Death toll climbs as 7.8 magnitude earthquake rocks Turkey and Syria: Here's everything we know
Photos show the devastation and desperate search for survivors after an earthquake hit the border of Turkey and Syria.
At least 4,000 people were killed after a 7.8 magnitude earthquake rocked the border of Turkey and Syria before dawn Monday, toppling thousands of buildings and leaving hundreds of people trapped under rubble.
The quake, which was centered on Turkey’s southeastern province of Kahramanmaras, could be felt as far away as Cairo and Beirut, as powerful aftershocks continued to rattle the region.
Here’s everything we know about the earthquake and its aftermath.
The U.S. Geological Survey measured the quake at a depth of 17.9 kilometers, or about 11 miles, at 4:17 a.m. local time.
The Associated Press described the moment it struck: “Residents jolted out of sleep by the pre-dawn quake rushed outside in the rain and snow to escape falling debris, while those who were trapped cried for help. Throughout the day, major aftershocks rattled the region, including a jolt nearly as strong as the initial quake. After night fell, workers were still sawing away slabs and pulling out bodies as desperate families waited for news on trapped loved ones.”
Dozens of aftershocks followed. Hours later, a 7.5 magnitude quake struck more than 60 miles away. An official from Turkey’s disaster management agency said it was a new earthquake, not an aftershock, the AP said.
Death toll climbs
In Turkey, officials said the death toll had risen to almost 2,300, with more than 11,000 injured. In Syria, the death toll was more than 1,100 combined in both government-controlled and rebel-held areas, officials there said.
Thousands of rescues were carried out in both countries.
Turkish President Recep Tayyip Erdogan warned that the death toll will undoubtedly increase.
“Because the debris removal efforts are continuing in many buildings in the earthquake zone, we do not know how high the number of dead and injured will rise,” he said. “Hopefully, we will leave these disastrous days behind us in unity and solidarity as a country and a nation.”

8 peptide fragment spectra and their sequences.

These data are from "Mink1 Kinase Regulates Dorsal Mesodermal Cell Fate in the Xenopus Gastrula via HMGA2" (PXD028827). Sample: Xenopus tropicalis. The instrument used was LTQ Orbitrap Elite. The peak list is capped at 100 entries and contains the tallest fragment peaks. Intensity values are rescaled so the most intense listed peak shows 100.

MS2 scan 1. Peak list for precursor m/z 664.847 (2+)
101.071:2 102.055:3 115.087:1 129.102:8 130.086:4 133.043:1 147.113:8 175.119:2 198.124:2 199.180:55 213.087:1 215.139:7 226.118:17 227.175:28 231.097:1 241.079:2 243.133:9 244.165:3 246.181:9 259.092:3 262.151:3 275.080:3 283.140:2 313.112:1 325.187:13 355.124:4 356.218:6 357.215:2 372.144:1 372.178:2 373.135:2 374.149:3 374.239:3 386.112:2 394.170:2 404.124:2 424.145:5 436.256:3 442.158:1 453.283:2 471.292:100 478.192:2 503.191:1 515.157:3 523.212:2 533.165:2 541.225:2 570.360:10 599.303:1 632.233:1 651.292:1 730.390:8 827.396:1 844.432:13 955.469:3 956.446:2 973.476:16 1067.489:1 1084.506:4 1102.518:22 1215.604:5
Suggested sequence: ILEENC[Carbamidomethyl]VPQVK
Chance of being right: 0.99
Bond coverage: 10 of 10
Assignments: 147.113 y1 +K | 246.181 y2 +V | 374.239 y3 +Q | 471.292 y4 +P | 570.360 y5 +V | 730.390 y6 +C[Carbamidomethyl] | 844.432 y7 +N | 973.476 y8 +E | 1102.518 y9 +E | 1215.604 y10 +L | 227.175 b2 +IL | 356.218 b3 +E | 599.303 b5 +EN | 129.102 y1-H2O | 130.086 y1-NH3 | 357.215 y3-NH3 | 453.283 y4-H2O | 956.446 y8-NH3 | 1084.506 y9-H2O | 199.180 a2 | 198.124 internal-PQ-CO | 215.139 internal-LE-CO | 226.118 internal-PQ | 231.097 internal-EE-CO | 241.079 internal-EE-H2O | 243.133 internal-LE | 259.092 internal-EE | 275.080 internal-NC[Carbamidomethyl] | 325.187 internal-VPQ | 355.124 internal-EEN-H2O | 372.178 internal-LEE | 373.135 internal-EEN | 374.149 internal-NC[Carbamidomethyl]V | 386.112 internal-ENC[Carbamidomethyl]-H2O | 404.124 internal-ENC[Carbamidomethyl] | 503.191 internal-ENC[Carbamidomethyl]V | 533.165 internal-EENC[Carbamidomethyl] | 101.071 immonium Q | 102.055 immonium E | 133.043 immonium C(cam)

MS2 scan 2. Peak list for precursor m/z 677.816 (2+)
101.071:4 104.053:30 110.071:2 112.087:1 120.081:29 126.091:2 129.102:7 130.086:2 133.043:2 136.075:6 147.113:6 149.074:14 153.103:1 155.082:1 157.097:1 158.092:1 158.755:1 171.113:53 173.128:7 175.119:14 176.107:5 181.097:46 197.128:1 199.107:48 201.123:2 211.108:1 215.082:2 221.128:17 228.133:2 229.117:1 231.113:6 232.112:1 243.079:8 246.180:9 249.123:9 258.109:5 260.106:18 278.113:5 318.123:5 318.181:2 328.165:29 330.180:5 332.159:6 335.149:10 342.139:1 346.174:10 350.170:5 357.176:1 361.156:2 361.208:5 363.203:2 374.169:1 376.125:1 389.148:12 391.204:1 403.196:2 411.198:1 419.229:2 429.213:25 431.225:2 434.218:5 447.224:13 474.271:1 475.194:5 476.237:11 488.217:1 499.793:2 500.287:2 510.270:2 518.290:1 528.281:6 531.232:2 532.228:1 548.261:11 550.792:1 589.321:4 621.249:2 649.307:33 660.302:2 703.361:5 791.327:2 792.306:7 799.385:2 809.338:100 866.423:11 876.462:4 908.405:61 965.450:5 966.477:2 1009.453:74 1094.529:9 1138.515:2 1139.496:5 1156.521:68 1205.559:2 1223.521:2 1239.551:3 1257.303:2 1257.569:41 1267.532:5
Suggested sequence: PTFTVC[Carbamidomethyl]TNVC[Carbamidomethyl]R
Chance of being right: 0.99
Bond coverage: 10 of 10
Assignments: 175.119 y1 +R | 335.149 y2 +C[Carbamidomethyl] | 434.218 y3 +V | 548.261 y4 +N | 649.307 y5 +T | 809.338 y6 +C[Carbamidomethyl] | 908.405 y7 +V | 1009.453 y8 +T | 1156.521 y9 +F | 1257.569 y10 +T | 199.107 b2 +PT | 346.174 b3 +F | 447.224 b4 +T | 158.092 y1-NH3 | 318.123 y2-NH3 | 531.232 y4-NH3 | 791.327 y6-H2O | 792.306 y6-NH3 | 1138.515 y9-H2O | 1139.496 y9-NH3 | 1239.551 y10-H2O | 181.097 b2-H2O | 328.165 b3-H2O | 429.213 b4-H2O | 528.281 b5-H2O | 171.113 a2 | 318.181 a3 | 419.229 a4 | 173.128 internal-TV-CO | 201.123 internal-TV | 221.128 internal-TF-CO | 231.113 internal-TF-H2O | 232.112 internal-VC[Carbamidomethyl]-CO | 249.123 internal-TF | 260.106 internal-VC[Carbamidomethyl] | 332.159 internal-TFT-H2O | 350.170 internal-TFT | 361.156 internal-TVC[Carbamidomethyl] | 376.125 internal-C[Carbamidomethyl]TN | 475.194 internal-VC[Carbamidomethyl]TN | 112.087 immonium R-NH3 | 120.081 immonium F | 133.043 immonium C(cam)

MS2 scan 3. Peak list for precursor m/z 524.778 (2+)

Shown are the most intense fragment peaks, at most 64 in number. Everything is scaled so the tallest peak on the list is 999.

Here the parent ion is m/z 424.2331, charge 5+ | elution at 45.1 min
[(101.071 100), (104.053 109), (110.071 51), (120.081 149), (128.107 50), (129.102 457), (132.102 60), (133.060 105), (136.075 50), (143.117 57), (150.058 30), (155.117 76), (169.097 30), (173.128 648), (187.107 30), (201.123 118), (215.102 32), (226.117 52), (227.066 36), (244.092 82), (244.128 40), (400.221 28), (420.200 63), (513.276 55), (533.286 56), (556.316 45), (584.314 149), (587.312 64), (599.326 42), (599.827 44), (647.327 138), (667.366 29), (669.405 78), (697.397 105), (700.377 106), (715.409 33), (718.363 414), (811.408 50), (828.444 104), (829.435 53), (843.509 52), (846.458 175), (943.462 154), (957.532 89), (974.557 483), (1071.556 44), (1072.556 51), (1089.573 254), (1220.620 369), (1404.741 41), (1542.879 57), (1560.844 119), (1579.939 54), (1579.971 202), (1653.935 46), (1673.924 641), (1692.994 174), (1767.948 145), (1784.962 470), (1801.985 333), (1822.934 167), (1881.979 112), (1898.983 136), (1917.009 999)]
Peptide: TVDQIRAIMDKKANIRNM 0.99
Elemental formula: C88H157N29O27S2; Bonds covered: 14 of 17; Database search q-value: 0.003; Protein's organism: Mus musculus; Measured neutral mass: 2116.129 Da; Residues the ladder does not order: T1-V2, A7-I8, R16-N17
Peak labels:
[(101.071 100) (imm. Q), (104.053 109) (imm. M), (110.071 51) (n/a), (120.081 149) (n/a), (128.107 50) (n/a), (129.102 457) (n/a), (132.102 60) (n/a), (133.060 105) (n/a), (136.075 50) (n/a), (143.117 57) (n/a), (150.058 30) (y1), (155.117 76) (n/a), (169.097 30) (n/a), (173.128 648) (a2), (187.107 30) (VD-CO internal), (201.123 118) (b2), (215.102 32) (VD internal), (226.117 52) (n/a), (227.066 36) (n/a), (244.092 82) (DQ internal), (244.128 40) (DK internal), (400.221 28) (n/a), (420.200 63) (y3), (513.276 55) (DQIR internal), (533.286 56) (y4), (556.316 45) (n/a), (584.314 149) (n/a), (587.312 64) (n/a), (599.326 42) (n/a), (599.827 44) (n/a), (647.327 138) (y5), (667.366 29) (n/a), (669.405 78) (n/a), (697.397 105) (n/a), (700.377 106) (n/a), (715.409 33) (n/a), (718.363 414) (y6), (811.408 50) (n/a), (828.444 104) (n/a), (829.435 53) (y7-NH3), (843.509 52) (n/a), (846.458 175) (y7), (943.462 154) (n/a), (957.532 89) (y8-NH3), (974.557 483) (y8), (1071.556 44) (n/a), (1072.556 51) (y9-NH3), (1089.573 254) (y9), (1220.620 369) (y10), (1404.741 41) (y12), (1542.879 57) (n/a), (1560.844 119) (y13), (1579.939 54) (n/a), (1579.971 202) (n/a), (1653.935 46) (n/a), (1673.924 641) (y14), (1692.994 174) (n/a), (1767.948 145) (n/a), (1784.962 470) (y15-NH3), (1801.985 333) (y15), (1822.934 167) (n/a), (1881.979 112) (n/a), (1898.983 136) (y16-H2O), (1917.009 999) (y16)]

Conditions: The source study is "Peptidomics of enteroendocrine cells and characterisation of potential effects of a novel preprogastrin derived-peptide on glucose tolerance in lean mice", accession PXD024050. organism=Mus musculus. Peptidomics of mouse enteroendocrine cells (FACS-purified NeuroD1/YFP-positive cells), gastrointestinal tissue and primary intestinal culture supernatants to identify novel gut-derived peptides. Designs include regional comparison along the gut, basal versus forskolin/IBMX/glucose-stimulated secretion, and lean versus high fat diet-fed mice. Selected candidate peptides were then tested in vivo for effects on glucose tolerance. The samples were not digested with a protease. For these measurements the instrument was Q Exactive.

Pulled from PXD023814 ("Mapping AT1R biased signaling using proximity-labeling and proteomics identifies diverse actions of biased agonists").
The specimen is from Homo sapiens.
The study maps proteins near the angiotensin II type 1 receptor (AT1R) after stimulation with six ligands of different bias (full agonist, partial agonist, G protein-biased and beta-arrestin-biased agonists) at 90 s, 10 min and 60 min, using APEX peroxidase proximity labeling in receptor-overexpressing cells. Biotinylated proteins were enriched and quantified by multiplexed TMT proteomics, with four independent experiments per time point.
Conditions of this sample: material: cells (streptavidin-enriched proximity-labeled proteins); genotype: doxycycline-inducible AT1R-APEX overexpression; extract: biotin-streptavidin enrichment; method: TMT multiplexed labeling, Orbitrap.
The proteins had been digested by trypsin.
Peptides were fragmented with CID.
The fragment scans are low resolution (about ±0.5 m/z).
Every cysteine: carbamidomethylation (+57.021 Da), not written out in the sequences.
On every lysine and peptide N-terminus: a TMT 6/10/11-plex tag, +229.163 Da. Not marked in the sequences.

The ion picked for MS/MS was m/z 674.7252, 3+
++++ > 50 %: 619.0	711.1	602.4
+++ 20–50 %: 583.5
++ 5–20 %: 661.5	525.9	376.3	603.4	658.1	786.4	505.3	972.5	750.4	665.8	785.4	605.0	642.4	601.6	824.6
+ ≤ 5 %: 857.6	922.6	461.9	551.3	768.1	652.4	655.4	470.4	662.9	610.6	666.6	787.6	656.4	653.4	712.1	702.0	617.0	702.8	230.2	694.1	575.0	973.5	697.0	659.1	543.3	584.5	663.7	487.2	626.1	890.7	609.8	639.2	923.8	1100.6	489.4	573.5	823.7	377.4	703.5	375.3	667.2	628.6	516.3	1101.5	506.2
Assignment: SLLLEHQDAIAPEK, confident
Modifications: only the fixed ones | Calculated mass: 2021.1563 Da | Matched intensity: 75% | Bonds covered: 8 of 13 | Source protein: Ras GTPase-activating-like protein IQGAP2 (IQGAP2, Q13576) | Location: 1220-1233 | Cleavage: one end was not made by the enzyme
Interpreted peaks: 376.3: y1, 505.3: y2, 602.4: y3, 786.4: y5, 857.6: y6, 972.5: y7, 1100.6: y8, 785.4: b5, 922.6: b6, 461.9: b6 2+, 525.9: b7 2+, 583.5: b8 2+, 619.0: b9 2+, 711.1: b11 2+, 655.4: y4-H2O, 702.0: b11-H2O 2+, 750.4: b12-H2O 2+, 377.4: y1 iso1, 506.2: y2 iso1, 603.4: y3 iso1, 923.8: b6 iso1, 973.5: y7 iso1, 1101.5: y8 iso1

Winter weather complicates recovery efforts
Bitterly cold temperatures and precipitation were complicating the search-and-rescue efforts, Reuters reported.
“Temperatures in some areas were expected to fall to near freezing overnight, worsening conditions for people trapped under rubble or left homeless,” the news service said. “Rain was falling on Monday after snowstorms swept the country at the weekend.”
What’s more, “poor internet connections and damaged roads between some of the worst-hit cities in Turkey’s south, homes to millions of people, hindered efforts to assess and address the impact.”
Quake struck war-torn region
The earthquake struck a region that has been battered on both sides of the border by more than a decade of civil war in Syria.
USA Today explained the dynamic that is at play:
“On the Syrian side, the region is divided between government-held territory and the country’s last opposition-held enclave, which is surrounded by Russian-backed government forces. Turkey is home to millions of refugees from that conflict. About 4 million people live in the opposition-held regions in Syria, many of them displaced from other parts of the country by the fighting. Many of the residential buildings were already unsafe because of bombardments.”
The region also sits on top of major fault lines. In 1999, a string of earthquakes struck northwest Turkey, killing nearly 18,000 people.
Erdogan called Monday’s quake the biggest disaster since the 1939 Erzincan earthquake, which killed more than 30,000.
Biden vows support
In a statement, President Biden said he was “deeply saddened by the loss of life and devastation caused by the earthquake” and has directed his administration to provide any and all needed assistance.
“Our teams are deploying quickly to begin to support Turkish search and rescue efforts and address the needs of those injured and displaced by the earthquake,” Biden said. “U.S.-supported humanitarian partners are also responding to the destruction in Syria. Today, our hearts and our deepest condolences are with all those who have lost precious loved ones, those who are injured, and those who saw their homes and businesses destroyed.”